The Washington Center for Equitable Growth is a non-profit research and grantmaking organization dedicated to advancing evidence-backed ideas and policies that promote strong, stable, and broad-based economic growth. Our fundamental questions have been whether and how economic inequality—in all its forms—affects economic growth and stability, and what policymakers can do about it.
We work to build a strong bridge between academics and policymakers to ensure that research on equitable growth and inequality is relevant, accessible, and informative to the policymaking process. And we have the support and counsel of a steering committee that comprises leading scholars and former government officials. Members have included Melody Barnes, Alan Blinder, Raj Chetty, Janet Currie, Jason Furman, John Podesta, Emmanuel Saez, and Robert Solow.
Since our founding in 2013, we have funded the work of more than 130 scholars and built a broader network through our working papers series, events, and convenings. By supporting research and bringing these scholars together to exchange ideas, we have learned a great deal and advanced a broad range of evidence-based policy approaches to addressing economic inequality and delivering broad-based economic growth to communities and families.
What we have learned
Strong economic growth was broadly shared in the United States through much of the mid-20th century, though significant disparities across demographic groups remained. But in recent decades, income and wealth inequality have been rising and mobility declining. Indeed, the gap between the wealthy and the rest of society is wider than it has been in nearly a century. And significant disparities across demographic groups persist.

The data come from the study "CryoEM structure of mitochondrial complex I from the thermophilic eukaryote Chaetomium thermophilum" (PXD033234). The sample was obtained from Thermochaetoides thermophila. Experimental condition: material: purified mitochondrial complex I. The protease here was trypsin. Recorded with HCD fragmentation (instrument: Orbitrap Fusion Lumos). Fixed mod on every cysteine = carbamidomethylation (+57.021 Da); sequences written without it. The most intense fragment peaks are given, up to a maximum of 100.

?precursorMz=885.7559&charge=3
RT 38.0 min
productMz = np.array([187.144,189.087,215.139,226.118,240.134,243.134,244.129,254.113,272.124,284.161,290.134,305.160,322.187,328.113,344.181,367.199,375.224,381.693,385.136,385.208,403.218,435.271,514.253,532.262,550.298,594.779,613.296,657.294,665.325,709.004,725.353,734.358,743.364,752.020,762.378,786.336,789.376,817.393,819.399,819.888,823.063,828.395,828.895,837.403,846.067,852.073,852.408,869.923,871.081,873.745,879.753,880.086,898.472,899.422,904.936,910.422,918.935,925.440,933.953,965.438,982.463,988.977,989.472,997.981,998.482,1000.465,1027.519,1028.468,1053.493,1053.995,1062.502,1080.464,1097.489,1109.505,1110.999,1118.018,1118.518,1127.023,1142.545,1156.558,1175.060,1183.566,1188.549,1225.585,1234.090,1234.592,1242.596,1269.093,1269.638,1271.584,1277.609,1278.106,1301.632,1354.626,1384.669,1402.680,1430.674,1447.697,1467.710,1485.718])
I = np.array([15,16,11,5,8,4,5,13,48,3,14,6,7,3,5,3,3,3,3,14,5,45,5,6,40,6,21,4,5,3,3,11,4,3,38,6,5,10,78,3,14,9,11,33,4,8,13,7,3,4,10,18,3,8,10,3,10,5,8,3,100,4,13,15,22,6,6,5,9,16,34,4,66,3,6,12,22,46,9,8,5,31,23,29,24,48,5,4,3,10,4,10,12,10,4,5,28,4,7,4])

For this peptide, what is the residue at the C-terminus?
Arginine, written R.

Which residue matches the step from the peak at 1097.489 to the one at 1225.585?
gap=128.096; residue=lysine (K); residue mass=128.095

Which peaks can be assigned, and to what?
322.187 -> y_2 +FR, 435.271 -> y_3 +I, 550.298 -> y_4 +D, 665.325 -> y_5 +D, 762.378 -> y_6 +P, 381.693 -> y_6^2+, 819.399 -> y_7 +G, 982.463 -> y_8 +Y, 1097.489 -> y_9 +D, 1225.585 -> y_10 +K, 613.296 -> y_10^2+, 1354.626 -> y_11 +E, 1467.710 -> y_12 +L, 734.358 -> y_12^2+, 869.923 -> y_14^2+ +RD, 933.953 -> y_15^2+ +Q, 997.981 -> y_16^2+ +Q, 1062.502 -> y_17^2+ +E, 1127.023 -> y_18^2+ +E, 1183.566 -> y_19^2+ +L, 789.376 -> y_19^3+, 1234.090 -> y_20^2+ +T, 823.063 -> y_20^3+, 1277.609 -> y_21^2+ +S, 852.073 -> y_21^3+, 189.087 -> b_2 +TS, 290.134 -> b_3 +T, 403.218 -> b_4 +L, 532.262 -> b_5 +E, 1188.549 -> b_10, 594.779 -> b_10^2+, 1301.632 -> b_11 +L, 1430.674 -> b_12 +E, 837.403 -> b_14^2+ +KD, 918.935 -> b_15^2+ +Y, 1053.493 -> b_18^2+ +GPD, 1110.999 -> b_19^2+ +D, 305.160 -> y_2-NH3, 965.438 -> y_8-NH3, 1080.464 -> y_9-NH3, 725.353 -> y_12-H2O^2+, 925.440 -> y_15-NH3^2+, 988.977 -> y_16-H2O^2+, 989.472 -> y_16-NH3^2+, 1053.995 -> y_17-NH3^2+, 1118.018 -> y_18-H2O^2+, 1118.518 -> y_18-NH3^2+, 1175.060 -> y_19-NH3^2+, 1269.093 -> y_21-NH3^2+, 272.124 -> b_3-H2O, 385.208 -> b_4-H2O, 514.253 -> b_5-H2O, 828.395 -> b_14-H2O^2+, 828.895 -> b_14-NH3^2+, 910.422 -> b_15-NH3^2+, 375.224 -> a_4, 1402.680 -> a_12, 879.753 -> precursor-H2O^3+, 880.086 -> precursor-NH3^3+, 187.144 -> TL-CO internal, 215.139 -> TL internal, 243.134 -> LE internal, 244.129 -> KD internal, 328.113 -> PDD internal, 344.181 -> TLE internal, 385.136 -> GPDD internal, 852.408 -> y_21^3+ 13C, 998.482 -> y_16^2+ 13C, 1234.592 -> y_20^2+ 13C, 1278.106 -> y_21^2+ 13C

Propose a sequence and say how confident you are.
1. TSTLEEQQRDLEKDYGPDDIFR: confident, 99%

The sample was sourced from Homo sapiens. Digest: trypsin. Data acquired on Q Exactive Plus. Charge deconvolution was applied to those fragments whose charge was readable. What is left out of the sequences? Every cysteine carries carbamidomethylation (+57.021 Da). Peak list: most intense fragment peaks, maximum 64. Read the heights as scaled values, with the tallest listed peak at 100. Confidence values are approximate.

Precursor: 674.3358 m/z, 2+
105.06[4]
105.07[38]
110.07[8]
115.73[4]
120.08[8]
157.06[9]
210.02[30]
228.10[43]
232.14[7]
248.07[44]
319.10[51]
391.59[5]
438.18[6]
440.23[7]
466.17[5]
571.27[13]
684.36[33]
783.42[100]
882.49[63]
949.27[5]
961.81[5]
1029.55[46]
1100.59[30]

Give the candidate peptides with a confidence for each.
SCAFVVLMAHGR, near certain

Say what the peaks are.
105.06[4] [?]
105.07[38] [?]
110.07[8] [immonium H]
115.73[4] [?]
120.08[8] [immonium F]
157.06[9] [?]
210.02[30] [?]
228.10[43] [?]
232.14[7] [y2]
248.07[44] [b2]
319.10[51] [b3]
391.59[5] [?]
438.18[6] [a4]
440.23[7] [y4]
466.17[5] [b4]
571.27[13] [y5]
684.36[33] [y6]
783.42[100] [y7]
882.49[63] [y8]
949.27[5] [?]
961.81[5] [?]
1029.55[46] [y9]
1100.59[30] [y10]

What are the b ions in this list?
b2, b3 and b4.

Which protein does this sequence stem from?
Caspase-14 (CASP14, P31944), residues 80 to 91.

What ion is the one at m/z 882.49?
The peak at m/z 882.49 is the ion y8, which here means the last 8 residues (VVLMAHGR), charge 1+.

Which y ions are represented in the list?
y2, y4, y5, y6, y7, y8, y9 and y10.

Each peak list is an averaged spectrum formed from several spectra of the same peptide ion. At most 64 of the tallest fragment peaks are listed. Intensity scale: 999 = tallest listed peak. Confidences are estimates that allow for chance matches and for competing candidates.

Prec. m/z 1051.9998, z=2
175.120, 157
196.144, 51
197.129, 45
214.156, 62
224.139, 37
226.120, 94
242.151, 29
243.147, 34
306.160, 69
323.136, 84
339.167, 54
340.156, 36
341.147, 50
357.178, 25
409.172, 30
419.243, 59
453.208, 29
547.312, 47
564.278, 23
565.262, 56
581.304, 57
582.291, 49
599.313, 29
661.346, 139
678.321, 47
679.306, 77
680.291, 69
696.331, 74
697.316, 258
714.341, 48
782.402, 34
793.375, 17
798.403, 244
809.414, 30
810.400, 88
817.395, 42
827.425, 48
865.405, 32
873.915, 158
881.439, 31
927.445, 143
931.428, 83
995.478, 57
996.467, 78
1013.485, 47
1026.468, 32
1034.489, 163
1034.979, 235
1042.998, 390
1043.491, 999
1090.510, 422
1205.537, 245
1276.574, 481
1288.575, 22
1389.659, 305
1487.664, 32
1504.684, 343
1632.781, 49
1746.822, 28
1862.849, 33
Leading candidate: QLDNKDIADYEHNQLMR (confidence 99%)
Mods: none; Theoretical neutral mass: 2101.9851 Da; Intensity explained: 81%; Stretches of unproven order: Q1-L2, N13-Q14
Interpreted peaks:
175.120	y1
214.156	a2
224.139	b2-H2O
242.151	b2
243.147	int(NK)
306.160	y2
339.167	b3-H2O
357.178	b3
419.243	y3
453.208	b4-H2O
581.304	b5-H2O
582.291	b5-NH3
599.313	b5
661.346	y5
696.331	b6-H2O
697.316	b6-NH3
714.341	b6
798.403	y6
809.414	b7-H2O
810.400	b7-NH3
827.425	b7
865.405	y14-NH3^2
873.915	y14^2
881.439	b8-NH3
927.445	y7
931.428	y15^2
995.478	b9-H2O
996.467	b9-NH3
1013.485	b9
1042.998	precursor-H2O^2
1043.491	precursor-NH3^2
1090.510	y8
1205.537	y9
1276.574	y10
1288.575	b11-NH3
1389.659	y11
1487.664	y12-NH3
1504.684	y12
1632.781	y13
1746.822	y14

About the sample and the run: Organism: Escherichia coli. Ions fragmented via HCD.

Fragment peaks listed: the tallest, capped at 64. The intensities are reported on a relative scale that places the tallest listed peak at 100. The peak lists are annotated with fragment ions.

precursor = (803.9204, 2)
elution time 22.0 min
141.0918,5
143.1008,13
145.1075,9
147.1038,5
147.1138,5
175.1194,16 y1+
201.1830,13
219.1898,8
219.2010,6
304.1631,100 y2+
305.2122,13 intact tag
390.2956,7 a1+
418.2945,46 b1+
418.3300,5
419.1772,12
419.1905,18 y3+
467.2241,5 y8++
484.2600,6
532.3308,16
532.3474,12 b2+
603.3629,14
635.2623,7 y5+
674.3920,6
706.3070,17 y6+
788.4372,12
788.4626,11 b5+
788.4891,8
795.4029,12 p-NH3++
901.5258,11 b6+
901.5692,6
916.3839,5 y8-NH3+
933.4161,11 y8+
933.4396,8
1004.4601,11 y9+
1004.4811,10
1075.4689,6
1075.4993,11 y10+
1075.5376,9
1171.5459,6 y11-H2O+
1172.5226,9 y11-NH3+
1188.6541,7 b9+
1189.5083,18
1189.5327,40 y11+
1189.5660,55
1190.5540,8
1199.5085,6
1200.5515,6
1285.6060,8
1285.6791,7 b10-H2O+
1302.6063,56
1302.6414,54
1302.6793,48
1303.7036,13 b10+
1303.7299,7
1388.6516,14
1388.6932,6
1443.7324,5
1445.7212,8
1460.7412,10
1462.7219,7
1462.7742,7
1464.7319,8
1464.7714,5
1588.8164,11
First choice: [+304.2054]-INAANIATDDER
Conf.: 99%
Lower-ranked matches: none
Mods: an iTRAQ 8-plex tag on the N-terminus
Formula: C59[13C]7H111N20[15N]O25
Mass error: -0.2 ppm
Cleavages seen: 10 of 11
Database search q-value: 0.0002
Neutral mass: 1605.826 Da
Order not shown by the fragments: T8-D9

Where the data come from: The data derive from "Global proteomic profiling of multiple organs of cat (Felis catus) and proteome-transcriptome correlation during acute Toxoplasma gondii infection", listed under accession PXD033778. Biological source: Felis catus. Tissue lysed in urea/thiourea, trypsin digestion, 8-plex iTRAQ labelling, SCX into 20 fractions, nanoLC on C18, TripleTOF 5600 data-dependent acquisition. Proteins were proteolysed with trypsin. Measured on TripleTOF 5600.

We also have learned more about the ways that growing inequality affects our economy and our society—reducing stable demand for goods and services and creating macroeconomic instability, obstructing access to education, stunting individual development, limiting entrepreneurialism, and undermining the inclusiveness and responsiveness of political and economic institutions. In addition, we’ve learned that there is a wide range of potential solutions that can help reduce economic inequality and support economic growth, in areas ranging from labor standards, social insurance, and taxation to business competition, wages, and innovation.
Equitable Growth is committed to identifying additional avenues for exploration through our annual grantmaking request for research proposals and to continuing to build a bridge between academics and policymakers to help address inequality and achieve broad-based economic growth.